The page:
A U.S. magistrate judge in New Jersey has issued an order staying a case that alleges “natural” labeling for Snapple beverages is misleading because the product contains high-fructose corn syrup (HFCS), which plaintiffs contend is not an all-natural ingredient. Holk v. Snapple Beverage Corp., No. 07-3018 (D.N.J., order entered August 10, 2010). The parties drew the court’s attention to a stay issued in similar litigation involving Arizona Iced Tea® beverages. Additional information about that case appears in Issue 356 of this Update.

The stay will remain in effect for six months, pending a Food and Drug Administration (FDA) review of the matter. “That time period may be extended for good cause shown, in the event the FDA shows a willingness to consider this issue but needs more time to do so. If, on the other hand, the FDA declines to consider the issue, counsel are directed to notify the Court promptly so that the case can be returned to active status.” The court also denied plaintiff’s motion for class certification and the parties’ motions to disqualify experts without prejudice to their rights to refile when and if the stay is lifted.

The magistrate determined that under the primary jurisdiction doctrine the agency was in a better position to address whether HFCS is a natural ingredient and that a stay would not prejudice either party. While the matter was ripe for decision, because various motions had been filed and fully briefed, the magistrate sided with those courts that had issued stays rather than those that had decided to move ahead. The magistrate was concerned that to move forward would “leave open the possibility of inconsistent judicial constructions of ‘natural’ and as to whether HFCS and citric acid are natural ingredients.” (citing Ries v. Hornell Brewing Co., No. 10-1139 (N.D. Cal., stay entered July 28, 2010)).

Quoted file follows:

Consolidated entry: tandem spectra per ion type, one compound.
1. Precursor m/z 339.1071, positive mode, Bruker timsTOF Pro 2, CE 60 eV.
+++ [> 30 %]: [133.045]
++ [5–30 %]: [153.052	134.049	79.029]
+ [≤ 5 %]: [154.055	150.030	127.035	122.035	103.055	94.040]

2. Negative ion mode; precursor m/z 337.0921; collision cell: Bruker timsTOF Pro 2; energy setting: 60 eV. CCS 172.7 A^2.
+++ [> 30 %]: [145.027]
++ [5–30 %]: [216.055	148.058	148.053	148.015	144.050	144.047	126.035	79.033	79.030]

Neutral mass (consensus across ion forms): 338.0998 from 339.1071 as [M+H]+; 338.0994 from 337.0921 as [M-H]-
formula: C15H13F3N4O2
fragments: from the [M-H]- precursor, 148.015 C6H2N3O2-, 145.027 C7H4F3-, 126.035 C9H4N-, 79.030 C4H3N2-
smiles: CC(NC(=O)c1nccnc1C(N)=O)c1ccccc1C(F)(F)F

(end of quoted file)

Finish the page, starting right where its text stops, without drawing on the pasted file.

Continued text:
About The Author

For decades, manufacturers, distributors and retailers at every link in the food chain have come to Shook, Hardy & Bacon to partner with a legal team that understands the issues they face in today's evolving food production industry. Shook attorneys work with some of the world's largest food, beverage and agribusiness companies to establish preventative measures, conduct internal audits, develop public relations strategies, and advance tort reform initiatives.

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  1. […] a letter months later backtracked on that position. Some courts presiding over HFCS lawsuits stayed cases while waiting for FDA […]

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